Hot. Really hot. Sweating through my shirt hot. Hiding under my scarf hot. Making decisions on food based on if they have AC or seating directly under a fan hot.
But that’s Kerala – one of two of the most southern state In India- and we are getting into the Hot season.
|Perhaps I'll make fishing by Chinese Nets my second career|
I’m in Kochi (Cochin) and we have a rest day today. This is a fascinating area – it was fought over by Dutch, Portuguese and then finally the British for control of the spice trade. I’m sitting in Fort Cochin now, which was originally the Portuguese fort before the Dutch took it.
There is a very diverse history here. I spent the morning walking through the old Jewish quarter – Jews settled here and founded an enclave under the rule of the maharaja after fleeing persecution. There are still less than 100 Jews living here, but the synagogue is still active and decorated with Chinese hand painted tiles, beautiful chandeliers from Belgium and a gold pulpit.
The area around there – after you jostle past the touts for the tourist shops – is filled with spices and other commodities traders. Bags of cardamom, nutmeg and ginger scent the air. Tea syndicates and tea wholesalers take in bags of teas and re-distribute it. Up the street are grain merchants –with bowls of sample rice on display. Big lorries squeeze down the narrow Bazaar Street for men to unload huge bags which they lift on their heads and disappear down long dark passageways to warehouses off the street. It was bustling.
I also went to the old palace which was built for the local (and displaced) maharaja to appease and keep the spice trade deal coming. Had some amazing Hindu murals, but what I found most interesting was that the royal lineage – and society generally here I presume - was also matrilineal. So it was the women who determined the line of succession. The women were the first who went to college. The men who married into the family came to live in the wives household, not as it is now where the women leave home and live in the husbands’ home. The women and girl children were more valued – or at least were equally valued – as the boy children (unlike now in India where the population is 53% men –many say due to aborting females though that’s now technically illegal). Women overall had a more equal status that still influences society here, even after Hindu “reformers” sought to end matrilineal traditions.
So I have to ask how a more gender balanced perspective influenced the development of Kerala, which is the most socially and economically advanced state in India. It has a 91% literacy rate, the lowest infant mortality rate by far and it’s off the charts comparatively to the rest of India and other developing nations in all the basic statistics for development. They did democratically elect a communist government that set into motion many of the systems and reforms that led to their advancement. Not sure if women could vote then. But I can’t help but wonder if this progressive mentality is in part due to the tradition of gender equality.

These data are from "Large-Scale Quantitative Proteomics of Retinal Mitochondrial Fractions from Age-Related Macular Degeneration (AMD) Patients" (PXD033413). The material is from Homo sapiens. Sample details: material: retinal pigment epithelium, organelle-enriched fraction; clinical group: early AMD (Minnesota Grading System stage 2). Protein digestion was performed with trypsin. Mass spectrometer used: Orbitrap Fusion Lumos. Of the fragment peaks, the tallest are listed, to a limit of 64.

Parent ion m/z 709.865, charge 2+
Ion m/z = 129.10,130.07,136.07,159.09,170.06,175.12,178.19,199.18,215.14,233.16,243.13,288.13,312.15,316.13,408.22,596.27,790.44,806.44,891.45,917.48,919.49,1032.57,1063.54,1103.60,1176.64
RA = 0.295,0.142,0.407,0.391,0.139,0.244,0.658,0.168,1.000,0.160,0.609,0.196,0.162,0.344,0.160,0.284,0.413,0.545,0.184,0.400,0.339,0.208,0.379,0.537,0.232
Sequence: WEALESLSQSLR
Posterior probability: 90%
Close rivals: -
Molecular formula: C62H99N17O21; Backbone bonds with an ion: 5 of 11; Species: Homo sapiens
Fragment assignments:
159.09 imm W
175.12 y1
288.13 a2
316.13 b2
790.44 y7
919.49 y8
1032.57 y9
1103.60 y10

After exploring the palace and Jewish quarter I wandered around the top of the peninsula toward old Forth Cochin. Fishermen still use huge ancient Chinese nets that require 4 men and hundreds of kilos of counterweight to lower and then hoist out of the ocean. The catch this time year is minimal- they told me the best time to fish was June and July after the rains. Right now they are catching tourists, but I didn’t mind giving them a ”donation” for the fun of chatting, helping hoist up the net and asking lots of questions and getting a close up view of the nets and fishing. They were a nice group of men.
|Chinese fishing nets|
The shipping channel into Kochi is busy, filled with huge tankers to tiny canoe-shaped fishing boats.
The town of Fort Cochin itself is very touristy. It has the old Catholic Church and Dutch cemetery, and many buying opportunities and eager tuk tuks eager for commissions.
I’m taking refuge in a very western coffee house with the air conditioning on full blast. A nice place to hole up till my cooking class starts at 6 pm. Very excited about that - we will eat what we cook so hopefully I won’t ruin it. I’m especially interested to learn about the spices and how to make the base of some of these wonderful curries I’ve been feasting on for two months and will be sad to leave.
You Seattle folks, prepare to be experimented on. I foresee many attempts at curries and naans and roti and other Indian deliciousness in my future.